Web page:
More than 200 miles away, the American commanders faced their own set of problems. The Japanese carriers had been spotted early on the morning of the 4th and the order to launch an attack came at 6:00AM. One problem after another caused delays, so that the three carriers ended up launching their aircraft at different times. Instead of waiting for the entire force to assemble, Admiral Spruance ordered the aircraft to proceed to their targets as piecemeal squadrons. They would arrive over the Japanese carriers in several groups and from different directions, but this was a risk that had to be taken if the Japanese Striking Force was to be neutralized as early as possible.
Two squadrons of TBD Devastator torpedo bombers, slow and obsolete, attacked the Japanese carriers separately at 9:20 and 9:40. One of the squadrons, VT-8, lost all 15 planes; only one man survived. The second squadron, VT-6, was almost a complete loss. Once again, the Japanese carriers were not damaged.
At 10AM, a third torpedo bomber squadron, VT-3, was spotted by Japanese outlooks. Japanese fighters, fresh from killing the two previous squadrons, zoomed off to decimate the third. They were low on altitude, ammunition, and fuel.
What happened next can be attributed to blind chance, luck, or divine intervention. While the Japanese fighters roared away low over the waves to attack VT-3, three American dive bomber squadrons came in high from the northeast and southwest. They had experienced trouble finding the Japanese carriers, but their delay contributed to their success. Beginning at 10:22AM, the American dive bombers went to work on the Japanese ships, who were without fighter cover. Five minutes later, three aircraft carriers of the Imperial Japanese Navy were out of commission and would soon be abandoned and scuttled. The tide of the Second World War in the Pacific had turned.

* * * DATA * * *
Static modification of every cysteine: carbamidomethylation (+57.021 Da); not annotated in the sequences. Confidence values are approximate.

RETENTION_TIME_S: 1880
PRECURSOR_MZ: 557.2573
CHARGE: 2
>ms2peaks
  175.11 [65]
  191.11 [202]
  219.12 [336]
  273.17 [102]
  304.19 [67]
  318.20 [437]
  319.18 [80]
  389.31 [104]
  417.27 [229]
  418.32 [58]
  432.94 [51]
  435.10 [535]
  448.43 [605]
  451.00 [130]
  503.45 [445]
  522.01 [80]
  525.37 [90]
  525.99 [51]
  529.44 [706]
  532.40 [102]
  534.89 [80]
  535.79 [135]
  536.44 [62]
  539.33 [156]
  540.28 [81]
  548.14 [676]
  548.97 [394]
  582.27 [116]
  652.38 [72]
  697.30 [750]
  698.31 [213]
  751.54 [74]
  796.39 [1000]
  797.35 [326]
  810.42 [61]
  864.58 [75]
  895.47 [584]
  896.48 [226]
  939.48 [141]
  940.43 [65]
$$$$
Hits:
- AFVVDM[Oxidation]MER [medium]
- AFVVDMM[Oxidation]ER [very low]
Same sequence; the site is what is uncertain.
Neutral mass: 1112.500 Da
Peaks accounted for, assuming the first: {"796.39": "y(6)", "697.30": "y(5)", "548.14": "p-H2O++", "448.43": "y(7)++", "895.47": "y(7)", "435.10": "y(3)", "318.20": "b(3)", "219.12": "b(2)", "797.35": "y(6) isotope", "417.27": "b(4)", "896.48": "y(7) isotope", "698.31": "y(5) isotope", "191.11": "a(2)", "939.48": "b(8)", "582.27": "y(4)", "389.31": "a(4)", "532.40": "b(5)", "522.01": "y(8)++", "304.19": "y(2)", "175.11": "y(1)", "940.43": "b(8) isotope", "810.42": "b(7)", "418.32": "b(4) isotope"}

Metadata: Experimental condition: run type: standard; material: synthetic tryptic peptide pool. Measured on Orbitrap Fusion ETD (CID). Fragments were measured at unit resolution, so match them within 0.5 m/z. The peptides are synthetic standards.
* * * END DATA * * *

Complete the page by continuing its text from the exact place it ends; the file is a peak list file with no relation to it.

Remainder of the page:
The fourth aircraft carrier, Hiryu, was saved by the bravery and discipline of her damage control teams. She launched a counter-attack against the American carriers and punched Yorktown (the carrier which had taken so much damage at Coral Sea) with two torpedoes, which caused her to lose power and develop a severe list to port. Hiryu was then attacked again by American dive bombers, this time fatally.
As the sun dipped below the horizon, both sides debated their next move. Ultimately, and after much deliberation, Admiral Yamamoto ordered a withdrawal of the entire Combined Fleet. His losses had been severe and even though a night surface action against the Americans would have undoubtedly been successful, there was no guarantee he could find the American task force before sunrise would allow them to once again launch aircraft.
Much has been made of Admiral Spruance's decision to retreat to the east instead of pursuing the Japanese. However, it's important to remember that he had one severely damaged carrier, Yorktown, which would ultimately be sunk by a Japanese submarine on June 6th. He did not know the composition of Yamamoto's entire force and he did not want to risk a night surface engagement with Japanese battleships against his few heavy cruisers. He had gained a significant victory, and that was enough.
Although the war would continue for another three years, the Imperial Japanese Navy would never again roam the Pacific as it had before June, 1942. Japan's industrial base could not support a protracted war and her manpower resources could not produce qualified naval pilots fast enough to replace those lost at Midway and in the later campaigns of the war. Pre-war planning had called for the Combined Fleet to meet the American Pacific Fleet somewhere in the Pacific and decide the contest in one giant naval battle. After June, 1942, that possibility was gone and Japan could not find victory with any other.